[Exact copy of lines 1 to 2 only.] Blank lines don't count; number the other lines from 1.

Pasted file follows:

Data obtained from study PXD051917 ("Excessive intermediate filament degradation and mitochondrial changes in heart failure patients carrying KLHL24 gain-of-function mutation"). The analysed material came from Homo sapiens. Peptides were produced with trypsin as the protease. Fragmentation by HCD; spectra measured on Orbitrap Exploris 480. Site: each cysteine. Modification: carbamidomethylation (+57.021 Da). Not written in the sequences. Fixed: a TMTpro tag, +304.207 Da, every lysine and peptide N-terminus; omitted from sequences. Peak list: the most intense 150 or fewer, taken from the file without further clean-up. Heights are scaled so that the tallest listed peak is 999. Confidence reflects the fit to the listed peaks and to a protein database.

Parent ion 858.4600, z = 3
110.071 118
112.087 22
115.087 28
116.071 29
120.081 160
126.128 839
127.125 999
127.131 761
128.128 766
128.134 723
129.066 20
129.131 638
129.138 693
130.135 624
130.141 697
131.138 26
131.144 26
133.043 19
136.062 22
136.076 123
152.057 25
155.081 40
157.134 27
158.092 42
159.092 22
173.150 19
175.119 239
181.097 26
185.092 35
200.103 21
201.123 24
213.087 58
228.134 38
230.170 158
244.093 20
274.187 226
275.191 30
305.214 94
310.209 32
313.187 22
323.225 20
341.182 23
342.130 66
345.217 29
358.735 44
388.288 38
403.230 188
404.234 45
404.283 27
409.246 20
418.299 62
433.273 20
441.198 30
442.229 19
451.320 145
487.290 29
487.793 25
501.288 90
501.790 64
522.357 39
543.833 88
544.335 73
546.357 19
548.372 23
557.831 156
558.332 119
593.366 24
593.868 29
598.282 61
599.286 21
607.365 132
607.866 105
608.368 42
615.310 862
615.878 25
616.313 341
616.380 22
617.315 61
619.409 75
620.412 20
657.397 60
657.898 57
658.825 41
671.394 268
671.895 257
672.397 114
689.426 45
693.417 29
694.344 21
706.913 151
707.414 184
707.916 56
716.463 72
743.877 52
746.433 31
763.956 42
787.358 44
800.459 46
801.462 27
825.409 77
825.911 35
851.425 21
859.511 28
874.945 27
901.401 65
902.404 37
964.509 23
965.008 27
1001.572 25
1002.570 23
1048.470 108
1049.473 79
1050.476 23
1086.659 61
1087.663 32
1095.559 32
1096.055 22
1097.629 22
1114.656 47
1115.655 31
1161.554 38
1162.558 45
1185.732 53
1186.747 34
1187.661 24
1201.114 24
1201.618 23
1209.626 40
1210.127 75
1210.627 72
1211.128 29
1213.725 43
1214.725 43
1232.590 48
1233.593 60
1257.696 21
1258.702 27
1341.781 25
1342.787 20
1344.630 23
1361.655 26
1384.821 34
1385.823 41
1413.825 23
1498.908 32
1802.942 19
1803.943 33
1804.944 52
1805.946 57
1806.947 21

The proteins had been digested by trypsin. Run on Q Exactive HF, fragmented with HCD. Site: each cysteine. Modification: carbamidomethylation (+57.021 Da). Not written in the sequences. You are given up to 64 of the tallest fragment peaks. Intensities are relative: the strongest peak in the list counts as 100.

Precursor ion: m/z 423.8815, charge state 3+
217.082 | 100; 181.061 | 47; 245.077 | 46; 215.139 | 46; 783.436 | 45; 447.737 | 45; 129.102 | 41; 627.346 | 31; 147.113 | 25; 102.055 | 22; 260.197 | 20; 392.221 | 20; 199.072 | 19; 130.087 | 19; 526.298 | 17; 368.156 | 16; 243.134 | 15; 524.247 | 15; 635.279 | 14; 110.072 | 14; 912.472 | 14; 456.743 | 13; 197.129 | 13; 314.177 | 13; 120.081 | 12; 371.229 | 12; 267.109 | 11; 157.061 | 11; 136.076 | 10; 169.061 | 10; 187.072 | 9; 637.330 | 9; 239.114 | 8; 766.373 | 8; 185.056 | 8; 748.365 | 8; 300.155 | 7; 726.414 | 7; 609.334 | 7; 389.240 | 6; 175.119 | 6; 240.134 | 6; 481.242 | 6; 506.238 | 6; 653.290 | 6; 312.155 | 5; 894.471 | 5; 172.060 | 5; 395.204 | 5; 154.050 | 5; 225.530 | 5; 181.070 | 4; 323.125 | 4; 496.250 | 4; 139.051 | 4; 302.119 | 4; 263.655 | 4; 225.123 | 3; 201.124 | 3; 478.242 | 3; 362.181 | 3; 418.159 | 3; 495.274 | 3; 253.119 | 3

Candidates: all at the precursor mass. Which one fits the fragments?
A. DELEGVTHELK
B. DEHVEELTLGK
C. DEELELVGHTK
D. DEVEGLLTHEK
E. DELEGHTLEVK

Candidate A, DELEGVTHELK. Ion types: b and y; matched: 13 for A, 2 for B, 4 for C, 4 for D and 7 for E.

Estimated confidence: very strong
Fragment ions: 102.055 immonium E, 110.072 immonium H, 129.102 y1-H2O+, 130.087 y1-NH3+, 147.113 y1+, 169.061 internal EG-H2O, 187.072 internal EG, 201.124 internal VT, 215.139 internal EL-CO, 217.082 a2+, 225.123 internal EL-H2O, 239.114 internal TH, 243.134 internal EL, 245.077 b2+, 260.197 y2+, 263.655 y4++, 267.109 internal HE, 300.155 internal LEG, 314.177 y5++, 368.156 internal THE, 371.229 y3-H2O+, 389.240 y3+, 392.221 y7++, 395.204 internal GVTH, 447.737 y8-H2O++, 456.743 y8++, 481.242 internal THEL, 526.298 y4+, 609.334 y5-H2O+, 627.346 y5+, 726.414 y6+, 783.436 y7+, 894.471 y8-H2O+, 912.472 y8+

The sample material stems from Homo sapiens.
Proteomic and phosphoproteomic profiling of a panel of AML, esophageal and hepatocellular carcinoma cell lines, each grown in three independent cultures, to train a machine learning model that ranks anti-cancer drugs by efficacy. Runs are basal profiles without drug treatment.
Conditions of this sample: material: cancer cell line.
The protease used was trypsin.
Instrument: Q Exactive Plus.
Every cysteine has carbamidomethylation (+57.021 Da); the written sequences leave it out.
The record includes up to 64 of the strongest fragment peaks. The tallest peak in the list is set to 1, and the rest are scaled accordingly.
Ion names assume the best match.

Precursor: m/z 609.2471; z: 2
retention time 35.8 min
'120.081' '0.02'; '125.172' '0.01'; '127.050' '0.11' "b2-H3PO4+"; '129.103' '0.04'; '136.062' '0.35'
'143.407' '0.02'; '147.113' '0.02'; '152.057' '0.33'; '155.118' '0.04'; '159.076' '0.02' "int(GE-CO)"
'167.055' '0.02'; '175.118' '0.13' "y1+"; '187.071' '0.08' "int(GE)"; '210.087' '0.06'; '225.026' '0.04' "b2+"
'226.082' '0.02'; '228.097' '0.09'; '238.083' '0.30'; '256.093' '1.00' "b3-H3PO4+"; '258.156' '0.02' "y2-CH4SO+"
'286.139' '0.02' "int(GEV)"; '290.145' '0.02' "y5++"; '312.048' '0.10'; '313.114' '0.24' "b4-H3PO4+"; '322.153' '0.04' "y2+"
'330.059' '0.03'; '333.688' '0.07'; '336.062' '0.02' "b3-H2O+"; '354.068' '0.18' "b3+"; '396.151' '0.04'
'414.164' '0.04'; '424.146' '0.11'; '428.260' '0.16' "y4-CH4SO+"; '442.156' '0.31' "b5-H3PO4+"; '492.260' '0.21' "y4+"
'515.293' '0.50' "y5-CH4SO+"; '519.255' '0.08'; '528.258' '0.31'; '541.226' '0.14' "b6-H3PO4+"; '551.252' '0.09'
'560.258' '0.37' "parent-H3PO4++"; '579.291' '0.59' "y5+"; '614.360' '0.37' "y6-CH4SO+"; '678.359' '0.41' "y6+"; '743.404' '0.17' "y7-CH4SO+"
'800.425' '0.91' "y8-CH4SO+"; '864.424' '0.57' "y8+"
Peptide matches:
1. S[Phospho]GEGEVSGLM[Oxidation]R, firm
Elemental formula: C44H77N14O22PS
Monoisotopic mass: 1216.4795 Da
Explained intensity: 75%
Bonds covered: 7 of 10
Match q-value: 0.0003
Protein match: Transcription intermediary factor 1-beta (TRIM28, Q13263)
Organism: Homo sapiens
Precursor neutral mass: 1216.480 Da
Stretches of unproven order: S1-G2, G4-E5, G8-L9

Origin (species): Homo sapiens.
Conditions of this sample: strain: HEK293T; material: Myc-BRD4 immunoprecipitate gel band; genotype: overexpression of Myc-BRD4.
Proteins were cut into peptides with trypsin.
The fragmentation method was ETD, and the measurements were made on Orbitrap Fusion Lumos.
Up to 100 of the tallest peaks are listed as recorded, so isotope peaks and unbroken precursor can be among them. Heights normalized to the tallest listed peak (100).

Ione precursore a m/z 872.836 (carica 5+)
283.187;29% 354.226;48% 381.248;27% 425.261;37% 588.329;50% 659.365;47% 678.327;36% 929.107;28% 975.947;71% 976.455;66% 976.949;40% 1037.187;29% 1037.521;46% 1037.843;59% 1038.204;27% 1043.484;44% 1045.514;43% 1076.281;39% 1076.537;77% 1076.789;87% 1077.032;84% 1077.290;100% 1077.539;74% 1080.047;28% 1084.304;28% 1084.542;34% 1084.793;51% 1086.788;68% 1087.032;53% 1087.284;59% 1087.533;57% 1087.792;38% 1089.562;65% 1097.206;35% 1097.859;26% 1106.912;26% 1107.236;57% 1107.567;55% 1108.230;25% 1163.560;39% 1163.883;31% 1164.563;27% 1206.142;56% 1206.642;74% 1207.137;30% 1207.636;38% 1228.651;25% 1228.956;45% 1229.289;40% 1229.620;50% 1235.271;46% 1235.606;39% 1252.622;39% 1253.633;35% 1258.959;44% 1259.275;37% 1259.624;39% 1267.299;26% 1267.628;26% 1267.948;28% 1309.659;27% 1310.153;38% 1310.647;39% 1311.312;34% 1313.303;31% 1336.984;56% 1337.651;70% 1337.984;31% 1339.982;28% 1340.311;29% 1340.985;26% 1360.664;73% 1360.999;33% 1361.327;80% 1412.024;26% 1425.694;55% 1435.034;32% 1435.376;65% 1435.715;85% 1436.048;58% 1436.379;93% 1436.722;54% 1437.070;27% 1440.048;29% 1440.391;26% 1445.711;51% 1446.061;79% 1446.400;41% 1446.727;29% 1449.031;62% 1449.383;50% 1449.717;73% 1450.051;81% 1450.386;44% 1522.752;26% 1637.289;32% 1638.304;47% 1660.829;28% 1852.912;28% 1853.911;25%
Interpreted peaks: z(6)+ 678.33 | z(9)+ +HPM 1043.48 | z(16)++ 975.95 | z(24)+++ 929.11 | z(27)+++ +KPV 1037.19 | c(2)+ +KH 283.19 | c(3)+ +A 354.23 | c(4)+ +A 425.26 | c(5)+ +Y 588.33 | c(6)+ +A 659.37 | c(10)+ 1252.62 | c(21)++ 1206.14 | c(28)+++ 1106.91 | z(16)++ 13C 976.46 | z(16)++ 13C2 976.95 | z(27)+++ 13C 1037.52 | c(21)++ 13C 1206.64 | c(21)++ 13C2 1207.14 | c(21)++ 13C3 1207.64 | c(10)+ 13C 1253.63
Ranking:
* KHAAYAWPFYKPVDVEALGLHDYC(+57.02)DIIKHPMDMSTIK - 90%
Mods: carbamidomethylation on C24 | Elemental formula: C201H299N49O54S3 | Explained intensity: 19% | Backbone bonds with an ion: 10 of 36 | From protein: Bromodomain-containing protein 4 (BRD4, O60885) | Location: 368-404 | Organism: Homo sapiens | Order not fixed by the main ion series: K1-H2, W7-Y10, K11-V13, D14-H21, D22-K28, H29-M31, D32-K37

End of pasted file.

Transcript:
Data obtained from study PXD051917 ("Excessive intermediate filament degradation and mitochondrial changes in heart failure patients carrying KLHL24 gain-of-function mutation"). The analysed material came from Homo sapiens. Peptides were produced with trypsin as the protease. Fragmentation by HCD; spectra measured on Orbitrap Exploris 480. Site: each cysteine. Modification: carbamidomethylation (+57.021 Da). Not written in the sequences. Fixed: a TMTpro tag, +304.207 Da, every lysine and peptide N-terminus; omitted from sequences. Peak list: the most intense 150 or fewer, taken from the file without further clean-up. Heights are scaled so that the tallest listed peak is 999. Confidence reflects the fit to the listed peaks and to a protein database.

Parent ion 858.4600, z = 3